Dec. 18, 2020
The latest seasonal outlooks were released yesterday (Thursday, Dec. 17) from NOAA. The outlooks cover the period from January to March of 2021. In the forecast discussion NOAA noted moderate La Niña conditions remain and are expected to continue through the winter and La Niña continues to heavily influence NOAA’s expectations for next three months.
For temperatures, there are enhanced odds for above normal temperatures across the southern tier of the contiguous U.S. The odds are particularly high and exceed 60% across parts of Texas and New Mexico.
Like the temperature outlook, the precipitation outlook favors below normal precipitation for a most of the southern portion of the U.S. The highest odds exceeding 60% for the Big Bend area. Except for parts of North and East Texas, the rest of the state has between 50-60% odds of less than average precipitation for January through March (see the precipitation outlook map below). The U.S. Drought Monitor shows many of these areas as being in exceptional or extreme drought so the outlooks are not very encouraging for drought improvement over the next three months. 2020 has been bad enough and it doesn’t seem 2021 will be getting off to a good start. Things may not be as bad as they seem, though.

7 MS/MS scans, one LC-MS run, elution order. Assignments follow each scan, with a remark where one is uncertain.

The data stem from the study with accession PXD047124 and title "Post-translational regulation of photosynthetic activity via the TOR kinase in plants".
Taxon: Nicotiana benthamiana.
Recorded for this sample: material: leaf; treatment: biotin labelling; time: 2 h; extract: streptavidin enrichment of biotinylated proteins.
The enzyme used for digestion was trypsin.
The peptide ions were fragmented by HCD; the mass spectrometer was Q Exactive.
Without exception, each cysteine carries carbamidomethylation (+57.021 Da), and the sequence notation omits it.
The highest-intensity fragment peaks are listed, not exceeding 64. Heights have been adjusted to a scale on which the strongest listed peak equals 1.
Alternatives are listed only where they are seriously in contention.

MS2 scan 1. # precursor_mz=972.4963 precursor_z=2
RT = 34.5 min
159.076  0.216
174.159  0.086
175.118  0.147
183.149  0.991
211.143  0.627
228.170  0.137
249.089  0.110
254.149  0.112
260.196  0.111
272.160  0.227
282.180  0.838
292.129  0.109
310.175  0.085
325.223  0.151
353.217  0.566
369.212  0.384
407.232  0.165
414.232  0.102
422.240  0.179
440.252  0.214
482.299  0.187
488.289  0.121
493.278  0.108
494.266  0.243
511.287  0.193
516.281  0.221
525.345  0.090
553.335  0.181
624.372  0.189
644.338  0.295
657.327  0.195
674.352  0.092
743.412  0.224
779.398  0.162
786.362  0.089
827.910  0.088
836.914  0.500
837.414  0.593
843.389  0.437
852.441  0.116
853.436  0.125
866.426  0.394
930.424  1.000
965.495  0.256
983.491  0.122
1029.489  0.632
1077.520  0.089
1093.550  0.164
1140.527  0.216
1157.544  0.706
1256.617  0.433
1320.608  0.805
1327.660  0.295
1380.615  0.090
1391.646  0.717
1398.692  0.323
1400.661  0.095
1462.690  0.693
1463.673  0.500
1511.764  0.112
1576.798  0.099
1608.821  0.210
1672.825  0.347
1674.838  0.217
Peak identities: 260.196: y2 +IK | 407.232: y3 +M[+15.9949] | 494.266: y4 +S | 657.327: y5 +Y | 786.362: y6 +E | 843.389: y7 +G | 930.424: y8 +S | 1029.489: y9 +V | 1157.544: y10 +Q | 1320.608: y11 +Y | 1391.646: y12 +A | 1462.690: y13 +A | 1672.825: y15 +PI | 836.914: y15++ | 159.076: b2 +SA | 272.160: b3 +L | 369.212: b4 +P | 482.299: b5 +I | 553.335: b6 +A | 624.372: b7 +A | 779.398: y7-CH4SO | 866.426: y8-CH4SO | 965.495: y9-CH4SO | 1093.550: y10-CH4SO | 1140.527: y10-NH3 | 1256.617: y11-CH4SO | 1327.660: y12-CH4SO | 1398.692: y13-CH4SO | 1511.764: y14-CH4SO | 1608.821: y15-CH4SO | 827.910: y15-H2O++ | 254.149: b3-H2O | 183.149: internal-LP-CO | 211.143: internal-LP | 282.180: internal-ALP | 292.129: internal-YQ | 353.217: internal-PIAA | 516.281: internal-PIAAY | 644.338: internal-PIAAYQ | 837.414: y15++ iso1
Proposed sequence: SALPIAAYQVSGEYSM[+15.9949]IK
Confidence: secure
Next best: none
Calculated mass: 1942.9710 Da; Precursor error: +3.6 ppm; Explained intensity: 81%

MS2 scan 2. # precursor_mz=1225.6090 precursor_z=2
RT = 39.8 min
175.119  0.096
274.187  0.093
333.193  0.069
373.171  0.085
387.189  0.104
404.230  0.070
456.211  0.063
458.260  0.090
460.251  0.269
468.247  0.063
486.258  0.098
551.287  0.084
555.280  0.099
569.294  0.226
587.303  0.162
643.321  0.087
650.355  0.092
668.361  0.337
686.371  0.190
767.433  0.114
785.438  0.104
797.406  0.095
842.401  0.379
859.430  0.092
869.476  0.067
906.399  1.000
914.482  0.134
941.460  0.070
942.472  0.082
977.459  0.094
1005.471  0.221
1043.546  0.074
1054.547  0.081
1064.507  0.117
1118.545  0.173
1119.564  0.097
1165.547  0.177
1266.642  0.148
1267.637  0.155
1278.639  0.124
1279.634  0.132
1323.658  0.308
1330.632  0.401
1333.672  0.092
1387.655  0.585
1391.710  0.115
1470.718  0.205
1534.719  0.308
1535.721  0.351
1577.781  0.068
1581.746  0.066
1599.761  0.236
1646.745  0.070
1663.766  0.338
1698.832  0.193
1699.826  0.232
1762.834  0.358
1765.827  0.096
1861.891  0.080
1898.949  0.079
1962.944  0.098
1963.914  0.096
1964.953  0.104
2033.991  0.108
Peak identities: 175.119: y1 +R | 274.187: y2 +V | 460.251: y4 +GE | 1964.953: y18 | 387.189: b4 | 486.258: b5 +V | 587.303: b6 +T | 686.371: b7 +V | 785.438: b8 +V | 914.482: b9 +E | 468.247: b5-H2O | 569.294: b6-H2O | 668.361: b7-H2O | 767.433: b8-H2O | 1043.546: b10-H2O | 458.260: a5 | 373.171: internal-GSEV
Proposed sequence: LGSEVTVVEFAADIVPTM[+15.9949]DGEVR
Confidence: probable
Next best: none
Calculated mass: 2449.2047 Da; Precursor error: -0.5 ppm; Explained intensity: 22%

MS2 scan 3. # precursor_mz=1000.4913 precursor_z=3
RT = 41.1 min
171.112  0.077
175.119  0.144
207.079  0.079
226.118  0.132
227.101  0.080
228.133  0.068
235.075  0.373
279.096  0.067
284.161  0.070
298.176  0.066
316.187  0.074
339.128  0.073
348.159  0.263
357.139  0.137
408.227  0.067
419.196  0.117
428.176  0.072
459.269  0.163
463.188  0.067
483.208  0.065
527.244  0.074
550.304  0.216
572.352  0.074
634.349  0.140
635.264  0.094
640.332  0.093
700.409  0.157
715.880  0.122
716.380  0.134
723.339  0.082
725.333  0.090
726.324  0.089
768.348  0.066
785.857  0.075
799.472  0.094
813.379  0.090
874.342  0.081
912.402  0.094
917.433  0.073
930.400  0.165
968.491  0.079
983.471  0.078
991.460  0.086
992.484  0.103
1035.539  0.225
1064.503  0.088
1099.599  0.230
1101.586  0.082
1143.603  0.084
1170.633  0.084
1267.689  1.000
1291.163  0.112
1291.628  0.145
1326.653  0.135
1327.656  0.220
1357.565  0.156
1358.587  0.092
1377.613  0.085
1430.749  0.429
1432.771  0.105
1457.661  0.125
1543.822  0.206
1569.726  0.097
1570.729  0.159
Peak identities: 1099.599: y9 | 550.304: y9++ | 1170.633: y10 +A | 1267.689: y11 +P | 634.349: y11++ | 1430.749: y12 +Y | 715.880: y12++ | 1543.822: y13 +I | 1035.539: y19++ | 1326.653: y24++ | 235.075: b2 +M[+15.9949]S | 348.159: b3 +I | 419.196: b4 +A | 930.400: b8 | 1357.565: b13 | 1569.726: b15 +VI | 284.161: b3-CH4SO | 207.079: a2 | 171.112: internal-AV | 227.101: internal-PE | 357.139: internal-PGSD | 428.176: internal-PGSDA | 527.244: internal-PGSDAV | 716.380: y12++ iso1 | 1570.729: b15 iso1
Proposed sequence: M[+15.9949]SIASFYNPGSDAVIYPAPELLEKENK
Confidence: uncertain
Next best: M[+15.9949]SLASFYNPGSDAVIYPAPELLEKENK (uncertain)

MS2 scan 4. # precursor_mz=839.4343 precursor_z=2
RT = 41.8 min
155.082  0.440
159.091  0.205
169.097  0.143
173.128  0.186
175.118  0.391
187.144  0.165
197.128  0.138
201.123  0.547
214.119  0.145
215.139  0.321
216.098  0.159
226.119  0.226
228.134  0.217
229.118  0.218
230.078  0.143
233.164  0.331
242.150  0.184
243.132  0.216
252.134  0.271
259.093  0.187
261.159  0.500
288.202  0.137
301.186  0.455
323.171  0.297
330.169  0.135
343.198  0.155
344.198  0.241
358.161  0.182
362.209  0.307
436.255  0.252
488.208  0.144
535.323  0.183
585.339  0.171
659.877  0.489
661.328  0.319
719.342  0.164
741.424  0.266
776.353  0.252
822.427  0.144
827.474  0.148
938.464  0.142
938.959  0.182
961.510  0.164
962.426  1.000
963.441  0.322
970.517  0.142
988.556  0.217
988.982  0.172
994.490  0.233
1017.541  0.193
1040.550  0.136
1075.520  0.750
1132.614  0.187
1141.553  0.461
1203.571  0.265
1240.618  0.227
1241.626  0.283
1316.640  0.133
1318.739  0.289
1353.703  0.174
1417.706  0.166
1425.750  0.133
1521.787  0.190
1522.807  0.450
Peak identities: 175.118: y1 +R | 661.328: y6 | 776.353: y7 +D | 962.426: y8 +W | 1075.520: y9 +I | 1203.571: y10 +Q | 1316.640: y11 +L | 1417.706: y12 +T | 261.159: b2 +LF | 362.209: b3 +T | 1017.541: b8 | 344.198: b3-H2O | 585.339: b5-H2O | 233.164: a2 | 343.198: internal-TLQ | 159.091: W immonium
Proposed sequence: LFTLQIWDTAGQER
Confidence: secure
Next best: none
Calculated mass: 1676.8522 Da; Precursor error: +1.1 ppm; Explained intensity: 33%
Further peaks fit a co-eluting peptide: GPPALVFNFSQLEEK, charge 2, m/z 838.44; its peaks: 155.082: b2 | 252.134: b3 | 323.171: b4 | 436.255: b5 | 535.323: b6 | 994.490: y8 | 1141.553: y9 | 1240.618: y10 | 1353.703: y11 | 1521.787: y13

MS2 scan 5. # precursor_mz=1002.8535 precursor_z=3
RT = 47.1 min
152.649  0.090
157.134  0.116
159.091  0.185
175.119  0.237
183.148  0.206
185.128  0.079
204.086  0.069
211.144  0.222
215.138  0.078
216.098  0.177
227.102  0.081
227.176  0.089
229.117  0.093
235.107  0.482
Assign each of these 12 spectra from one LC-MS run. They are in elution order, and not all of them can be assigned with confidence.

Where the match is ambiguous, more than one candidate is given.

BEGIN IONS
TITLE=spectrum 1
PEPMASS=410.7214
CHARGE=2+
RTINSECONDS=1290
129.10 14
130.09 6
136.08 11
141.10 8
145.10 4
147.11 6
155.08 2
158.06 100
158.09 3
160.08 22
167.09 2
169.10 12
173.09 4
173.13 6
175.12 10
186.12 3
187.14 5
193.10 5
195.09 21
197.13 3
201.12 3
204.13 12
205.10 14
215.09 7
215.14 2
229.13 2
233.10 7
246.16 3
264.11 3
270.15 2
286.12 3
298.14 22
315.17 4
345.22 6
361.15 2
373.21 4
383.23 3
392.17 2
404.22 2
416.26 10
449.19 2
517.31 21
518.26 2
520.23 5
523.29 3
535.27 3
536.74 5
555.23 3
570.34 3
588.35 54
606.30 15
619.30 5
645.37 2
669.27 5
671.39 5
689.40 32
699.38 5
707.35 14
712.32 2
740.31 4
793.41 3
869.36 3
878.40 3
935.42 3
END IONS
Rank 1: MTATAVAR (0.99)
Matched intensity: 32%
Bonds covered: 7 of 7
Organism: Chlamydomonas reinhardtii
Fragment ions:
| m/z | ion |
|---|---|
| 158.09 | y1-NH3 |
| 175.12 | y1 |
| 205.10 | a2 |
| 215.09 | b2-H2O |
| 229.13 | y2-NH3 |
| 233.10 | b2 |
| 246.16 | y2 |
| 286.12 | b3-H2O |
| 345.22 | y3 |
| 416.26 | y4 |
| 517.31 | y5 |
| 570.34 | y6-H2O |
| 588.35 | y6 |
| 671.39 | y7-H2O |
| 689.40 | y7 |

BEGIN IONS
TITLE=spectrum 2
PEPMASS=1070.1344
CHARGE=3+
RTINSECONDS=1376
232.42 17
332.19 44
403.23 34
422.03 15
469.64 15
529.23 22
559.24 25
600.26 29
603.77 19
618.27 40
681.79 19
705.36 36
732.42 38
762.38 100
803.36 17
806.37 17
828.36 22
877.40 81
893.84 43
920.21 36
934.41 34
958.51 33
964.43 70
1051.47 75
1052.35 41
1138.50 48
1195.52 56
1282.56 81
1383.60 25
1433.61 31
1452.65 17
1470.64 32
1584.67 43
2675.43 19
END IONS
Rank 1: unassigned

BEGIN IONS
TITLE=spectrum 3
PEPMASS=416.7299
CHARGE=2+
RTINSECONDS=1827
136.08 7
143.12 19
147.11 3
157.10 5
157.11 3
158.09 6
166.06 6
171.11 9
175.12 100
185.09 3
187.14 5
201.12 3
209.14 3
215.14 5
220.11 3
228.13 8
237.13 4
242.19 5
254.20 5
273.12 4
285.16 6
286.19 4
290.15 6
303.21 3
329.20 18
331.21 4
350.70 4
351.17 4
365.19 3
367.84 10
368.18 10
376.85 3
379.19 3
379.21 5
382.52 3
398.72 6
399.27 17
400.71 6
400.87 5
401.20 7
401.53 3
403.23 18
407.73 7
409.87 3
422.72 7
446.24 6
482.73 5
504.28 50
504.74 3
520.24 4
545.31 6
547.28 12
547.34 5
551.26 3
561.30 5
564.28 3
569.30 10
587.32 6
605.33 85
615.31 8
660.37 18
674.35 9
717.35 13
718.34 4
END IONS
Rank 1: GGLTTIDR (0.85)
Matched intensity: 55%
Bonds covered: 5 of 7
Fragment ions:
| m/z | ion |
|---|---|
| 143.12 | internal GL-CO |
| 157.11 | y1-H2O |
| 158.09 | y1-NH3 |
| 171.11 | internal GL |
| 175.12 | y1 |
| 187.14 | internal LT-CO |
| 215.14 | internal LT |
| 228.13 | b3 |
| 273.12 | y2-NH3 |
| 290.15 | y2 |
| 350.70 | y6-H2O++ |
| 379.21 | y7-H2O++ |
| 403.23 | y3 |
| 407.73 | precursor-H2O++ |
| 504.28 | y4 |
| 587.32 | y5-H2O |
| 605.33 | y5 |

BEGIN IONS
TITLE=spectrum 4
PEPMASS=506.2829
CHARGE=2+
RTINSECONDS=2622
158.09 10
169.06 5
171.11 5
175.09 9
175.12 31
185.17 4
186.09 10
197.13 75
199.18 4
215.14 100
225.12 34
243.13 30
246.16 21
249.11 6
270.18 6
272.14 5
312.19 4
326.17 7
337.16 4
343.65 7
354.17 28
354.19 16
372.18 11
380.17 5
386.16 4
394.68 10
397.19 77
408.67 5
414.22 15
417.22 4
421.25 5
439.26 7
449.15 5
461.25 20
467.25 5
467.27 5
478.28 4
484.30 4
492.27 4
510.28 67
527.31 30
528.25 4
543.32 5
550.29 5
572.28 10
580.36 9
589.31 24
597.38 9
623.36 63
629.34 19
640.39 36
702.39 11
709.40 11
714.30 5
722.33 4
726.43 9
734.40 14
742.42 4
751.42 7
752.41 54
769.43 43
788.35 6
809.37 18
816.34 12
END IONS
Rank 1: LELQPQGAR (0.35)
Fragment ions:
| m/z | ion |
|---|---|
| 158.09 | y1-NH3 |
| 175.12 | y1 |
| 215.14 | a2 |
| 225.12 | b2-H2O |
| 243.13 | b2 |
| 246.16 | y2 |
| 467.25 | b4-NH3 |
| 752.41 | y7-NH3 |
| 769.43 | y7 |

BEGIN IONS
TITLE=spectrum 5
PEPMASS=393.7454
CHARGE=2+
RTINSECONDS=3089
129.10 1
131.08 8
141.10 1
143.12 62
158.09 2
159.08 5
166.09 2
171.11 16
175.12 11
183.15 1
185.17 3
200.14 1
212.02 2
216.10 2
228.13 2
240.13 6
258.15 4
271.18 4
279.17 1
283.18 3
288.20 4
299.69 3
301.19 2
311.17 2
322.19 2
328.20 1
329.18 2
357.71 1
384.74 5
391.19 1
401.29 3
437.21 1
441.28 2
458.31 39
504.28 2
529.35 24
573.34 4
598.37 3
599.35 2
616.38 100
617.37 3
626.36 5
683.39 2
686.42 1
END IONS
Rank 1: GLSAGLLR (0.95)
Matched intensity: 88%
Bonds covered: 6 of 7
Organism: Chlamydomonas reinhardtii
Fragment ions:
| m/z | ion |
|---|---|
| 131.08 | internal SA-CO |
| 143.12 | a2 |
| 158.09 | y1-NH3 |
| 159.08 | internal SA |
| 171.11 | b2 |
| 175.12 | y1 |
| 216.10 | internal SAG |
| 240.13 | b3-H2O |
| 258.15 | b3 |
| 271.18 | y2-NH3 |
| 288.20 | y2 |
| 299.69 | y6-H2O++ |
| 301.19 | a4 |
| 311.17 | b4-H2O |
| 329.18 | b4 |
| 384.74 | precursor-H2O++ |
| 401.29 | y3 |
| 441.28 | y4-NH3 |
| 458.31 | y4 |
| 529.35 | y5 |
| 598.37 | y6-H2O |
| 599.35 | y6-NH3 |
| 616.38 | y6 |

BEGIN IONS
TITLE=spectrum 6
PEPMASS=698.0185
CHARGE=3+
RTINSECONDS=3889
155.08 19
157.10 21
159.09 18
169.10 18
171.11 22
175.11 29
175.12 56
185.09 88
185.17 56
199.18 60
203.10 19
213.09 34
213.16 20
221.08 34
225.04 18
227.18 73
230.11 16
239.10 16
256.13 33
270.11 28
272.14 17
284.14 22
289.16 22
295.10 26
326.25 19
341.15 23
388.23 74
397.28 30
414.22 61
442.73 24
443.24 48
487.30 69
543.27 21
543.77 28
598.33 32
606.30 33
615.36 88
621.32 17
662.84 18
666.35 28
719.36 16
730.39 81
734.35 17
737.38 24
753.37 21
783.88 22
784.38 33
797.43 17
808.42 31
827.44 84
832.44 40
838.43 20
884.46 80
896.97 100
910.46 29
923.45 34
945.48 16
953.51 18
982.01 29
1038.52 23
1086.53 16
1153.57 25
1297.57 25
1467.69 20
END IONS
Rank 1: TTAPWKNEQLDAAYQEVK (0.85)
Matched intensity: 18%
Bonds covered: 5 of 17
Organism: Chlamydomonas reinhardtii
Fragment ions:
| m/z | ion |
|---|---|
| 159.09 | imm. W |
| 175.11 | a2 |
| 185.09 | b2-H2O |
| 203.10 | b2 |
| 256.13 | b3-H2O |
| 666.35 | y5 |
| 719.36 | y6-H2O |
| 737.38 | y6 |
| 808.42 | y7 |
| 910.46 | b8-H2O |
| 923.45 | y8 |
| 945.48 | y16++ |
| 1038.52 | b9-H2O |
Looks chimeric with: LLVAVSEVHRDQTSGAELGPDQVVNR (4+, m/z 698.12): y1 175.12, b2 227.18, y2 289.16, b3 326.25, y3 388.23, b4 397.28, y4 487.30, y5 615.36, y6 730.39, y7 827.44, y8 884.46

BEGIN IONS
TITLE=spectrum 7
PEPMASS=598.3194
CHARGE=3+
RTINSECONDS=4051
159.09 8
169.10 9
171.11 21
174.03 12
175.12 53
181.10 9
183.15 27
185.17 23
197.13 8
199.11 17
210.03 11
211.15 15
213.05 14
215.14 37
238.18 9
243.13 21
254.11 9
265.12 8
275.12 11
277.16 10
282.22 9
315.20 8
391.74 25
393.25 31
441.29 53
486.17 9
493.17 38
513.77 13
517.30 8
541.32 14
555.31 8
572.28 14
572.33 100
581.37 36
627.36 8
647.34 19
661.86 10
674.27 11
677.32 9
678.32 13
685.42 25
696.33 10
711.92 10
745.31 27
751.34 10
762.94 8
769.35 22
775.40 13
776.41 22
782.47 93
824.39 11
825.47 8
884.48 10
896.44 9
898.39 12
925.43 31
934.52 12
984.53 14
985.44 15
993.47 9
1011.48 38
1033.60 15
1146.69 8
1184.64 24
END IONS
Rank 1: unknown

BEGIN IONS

To put the Jan-Feb-Mar precipitation outlook in context, the map below shows the average amount of precipitation (in inches) expected from January through March for the contiguous U.S. using the 1981-2010 base period. The West Coast and the Southeast see a good portion of their precipitation during this time. As most of you know, however, most of Texas, Oklahoma, and New Mexico do not expect to see more than 1to 2” of precipitation during this time. If you look at those totals in the context of average precipitation for the year, the second map shows the average percentage of precipitation Jan-Feb-Mar contributes to the annual total. New Mexico, Far West and West Texas do not usually see much precipitation during this time so an ominous precipitation outlook might not be as bad as it might seem. The is not to diminish the ongoing exceptional drought in these areas and at this point any precipitation would be good. This is just a bit of context to show there is still a long way to go and that things could improve later in the year.